Is there an epidemic of child abuse by Catholic clergy?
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Watch the news in the U.S., and on any given week and it seems there is at least one report about Catholic clergy caught up in an abuse scandal. A viewer would understandably develop the impression that the Catholic Church is overrun with pedophile priests. Is this the impression most people have, and more importantly, is this objectively true?
LOS ANGELES, CA (Catholic Online) - Before we delve into statistics, a word about abuse. There are no circumstances where the abuse of a child should be tolerated. Priests who abuse children and those who cover up these offenses are committing great evils which harm people and the Church as a whole. Every effort should be made to ensure justice is served and that the guilty pay. Children suffer tremendously. The Church cannot afford these scandals, from a moral or financial perspective, and those who commit these crimes must be rooted out and brought to swift justice. But it should also be noted that not all accusations are true, and each report should be investigated and when credible, brought to a fair hearing.
That said, is there an epidemic of child abuse at the hands of the Catholic clergy?
According to a majority the public, no. A Pew study released on June 11, found that 57 percent of Americans believe that sexual abuse of children among the Catholic clergy is equally as common among other adults who work with children.
Among Catholics, 68 percent do not believe this is a uniquely Catholic problem. However, 79 percent of U.S. adults believe it is an ongoing problem.
Research conducted by scholars contains a surprising conclusion.
In a study of sexual abuse by clergy, this result was reported:
It should be noted that while childhood sexual abuse by Catholic clergy has received extensive media coverage, childhood sexual abuse by teachers and others is also a serious problem. Charol Shakeshaft, who has done extensive research on the problem of sexual abuse of students by teachers, recognizes the difficulty of collecting solid data on sexual abuse; but using available studies, she estimates that "the physical sexual abuse of students in schools is likely more than one hundred times the abuse by priests."(8) According to Shakeshaft's research, even when abuse was reported to school officials the offenders were not reported to the police.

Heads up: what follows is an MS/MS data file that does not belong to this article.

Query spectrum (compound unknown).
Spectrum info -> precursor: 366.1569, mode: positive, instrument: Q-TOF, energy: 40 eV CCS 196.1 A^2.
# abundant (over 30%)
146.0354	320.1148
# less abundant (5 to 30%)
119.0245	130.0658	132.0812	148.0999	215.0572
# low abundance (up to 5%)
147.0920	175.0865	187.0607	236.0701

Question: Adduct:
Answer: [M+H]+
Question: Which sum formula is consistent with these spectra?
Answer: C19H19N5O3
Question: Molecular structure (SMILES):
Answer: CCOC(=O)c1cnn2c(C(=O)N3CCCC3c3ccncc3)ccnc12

This result is consistent with other research which generally finds the same. Children are more likely to be abused by their teachers and coaches than their priests. And above all, children are most likely to be abused by a close friend or family member, someone with regular access and trust.
In other words, the clergy sexual abuse crisis, while serious and significant, is no worse than abuse across other segments of society, and is less common. This finding should not be construed as a minimization of the problem involving the Church. The Church and its clergy are called to a standard of impeccability, and while that standard is unrealistic, it is the only reasonable goal.
Catholics must do two things. The first, is they must take all allegations seriously, even when they are made against beloved and respected clergy. They can (and should) reserve judgement until the facts are heard, but every allegation must be investigated, and they must demand diligence. The second is to bear in mind that the vast majority of clergy are not abusing anyone, and they are doing a difficult and demanding job, often with a smile. We should appreciate our clergy and support them. These two responsibilities are in no way opposed; they compliment one another perfectly, and do much to help the Church and the people who compose the Body of Christ.
Copyright 2019 - Distributed by THE CALIFORNIA NETWORK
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